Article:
|07-05-2011 08:22 AM|
Even that rotary converter, while just fine for light start load equipment such as the lath in that video, would not work for a high load air compressor. That set-up would be a big improvement over a static converter since it would apparently allow full, or near full, power once the equipment is running while the static type would only allow about 2/3 of the rated power (which would destroy an air compressor motor ). The type of rotary converter that would be useful with a compressor would be the type that uses an idler motor in conjunction with a large capacitor bank for high start-up loads. Also since a compressor is automatic start the supply voltage MUST be wired so that power can not be turned on until the converter is running, it must be wired so that the converter has to be turned on first. If someone forgets to start the converter when using something like a lath, mill, saw, etc it's no big deal, just turn it off and start the converter, but automatic start equipment such as a compressor could be seriously damaged if it switched on unnoticed while the converter was not running. The motor would remain stalled and would most likely burn out in a couple of minutes.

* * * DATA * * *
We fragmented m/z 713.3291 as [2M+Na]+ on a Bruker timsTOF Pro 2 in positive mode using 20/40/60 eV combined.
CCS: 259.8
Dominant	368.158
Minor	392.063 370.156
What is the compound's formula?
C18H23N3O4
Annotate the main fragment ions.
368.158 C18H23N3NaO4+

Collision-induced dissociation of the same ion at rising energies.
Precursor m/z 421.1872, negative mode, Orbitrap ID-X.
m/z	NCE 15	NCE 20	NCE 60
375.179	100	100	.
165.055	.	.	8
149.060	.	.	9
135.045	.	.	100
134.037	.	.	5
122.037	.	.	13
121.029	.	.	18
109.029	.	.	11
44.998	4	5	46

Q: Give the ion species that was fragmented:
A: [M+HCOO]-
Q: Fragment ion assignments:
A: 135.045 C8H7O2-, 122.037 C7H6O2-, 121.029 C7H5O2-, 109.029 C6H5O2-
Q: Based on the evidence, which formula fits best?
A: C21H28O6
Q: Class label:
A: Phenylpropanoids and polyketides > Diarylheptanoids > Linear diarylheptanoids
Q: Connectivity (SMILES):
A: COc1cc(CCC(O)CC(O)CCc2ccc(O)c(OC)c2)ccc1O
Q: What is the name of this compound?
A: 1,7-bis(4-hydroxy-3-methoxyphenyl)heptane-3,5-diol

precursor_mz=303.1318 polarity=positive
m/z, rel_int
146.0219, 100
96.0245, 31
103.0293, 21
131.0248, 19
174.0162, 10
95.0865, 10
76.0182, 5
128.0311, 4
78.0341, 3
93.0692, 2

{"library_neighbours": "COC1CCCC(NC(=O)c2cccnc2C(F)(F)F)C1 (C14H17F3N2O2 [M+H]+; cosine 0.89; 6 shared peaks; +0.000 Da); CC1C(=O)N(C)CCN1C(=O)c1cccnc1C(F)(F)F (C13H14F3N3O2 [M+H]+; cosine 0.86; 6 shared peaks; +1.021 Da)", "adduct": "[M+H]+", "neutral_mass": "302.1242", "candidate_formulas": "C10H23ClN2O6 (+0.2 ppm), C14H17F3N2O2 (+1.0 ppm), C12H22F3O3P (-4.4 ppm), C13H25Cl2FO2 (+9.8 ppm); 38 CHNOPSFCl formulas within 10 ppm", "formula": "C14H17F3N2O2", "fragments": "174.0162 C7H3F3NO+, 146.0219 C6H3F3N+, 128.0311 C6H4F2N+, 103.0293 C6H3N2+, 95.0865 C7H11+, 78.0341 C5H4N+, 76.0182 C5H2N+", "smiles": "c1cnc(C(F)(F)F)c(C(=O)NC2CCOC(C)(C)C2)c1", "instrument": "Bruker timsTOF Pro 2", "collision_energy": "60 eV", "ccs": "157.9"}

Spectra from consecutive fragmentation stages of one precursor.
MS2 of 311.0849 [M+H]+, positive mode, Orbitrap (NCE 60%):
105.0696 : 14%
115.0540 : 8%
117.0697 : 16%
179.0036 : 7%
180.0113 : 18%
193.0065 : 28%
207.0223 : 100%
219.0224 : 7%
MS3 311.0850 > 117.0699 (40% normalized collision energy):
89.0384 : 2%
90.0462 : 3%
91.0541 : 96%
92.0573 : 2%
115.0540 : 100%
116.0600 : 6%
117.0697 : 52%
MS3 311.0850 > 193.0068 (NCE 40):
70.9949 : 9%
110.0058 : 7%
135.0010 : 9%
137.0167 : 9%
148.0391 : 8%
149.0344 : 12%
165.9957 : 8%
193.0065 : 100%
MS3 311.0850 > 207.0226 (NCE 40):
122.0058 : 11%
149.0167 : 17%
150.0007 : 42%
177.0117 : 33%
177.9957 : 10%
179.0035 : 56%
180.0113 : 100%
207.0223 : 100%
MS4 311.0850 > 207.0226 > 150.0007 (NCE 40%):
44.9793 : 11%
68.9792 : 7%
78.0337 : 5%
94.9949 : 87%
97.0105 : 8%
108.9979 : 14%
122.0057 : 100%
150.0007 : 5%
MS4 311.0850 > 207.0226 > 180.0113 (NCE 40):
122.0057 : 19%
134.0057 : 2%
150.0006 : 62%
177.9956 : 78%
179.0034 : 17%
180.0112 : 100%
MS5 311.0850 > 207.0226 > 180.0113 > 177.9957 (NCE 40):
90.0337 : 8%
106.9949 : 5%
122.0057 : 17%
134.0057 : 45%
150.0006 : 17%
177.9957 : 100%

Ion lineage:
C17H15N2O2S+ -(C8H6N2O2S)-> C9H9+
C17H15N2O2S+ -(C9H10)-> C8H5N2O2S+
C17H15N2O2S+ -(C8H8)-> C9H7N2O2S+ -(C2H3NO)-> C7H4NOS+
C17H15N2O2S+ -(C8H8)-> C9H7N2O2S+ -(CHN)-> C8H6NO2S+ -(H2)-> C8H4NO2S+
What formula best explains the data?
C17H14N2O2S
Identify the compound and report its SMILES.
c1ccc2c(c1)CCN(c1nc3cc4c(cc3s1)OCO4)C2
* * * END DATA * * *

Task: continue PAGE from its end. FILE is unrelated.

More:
This is what I was talking about when I said the compressor being discussed might be a good deal IF the buyer fully understands what he is getting into. While there are a couple of ways of making it work properly there are even more ways of seriously damaging it and use of the wrong converter, even the wrong type rotary converter, could result in a burned out motor.
|07-04-2011 10:02 PM|
|richard stewart 3rd||
The link is to YouTube w/ a home made rotary phase converter
powering a lathe. It's pretty cool.
|07-04-2011 01:09 PM|
|JohnnyK81||I'm not familiar actually hooking up 3 phase motors with a slave motor, but if it's as I imagine.. It would totally not be worth it to me.|